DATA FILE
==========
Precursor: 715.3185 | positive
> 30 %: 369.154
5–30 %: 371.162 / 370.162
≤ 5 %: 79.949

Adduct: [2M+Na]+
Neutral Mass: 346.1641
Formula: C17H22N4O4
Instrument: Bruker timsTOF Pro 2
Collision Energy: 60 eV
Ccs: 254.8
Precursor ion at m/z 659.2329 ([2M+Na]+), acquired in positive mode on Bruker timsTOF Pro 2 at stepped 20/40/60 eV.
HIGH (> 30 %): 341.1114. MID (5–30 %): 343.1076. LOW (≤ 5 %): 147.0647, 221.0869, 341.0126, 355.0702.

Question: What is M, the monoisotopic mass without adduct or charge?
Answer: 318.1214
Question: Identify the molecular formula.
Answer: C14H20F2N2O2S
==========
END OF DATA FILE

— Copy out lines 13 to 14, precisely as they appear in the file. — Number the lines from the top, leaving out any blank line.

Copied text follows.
Question: What is M, the monoisotopic mass without adduct or charge?
Answer: 318.1214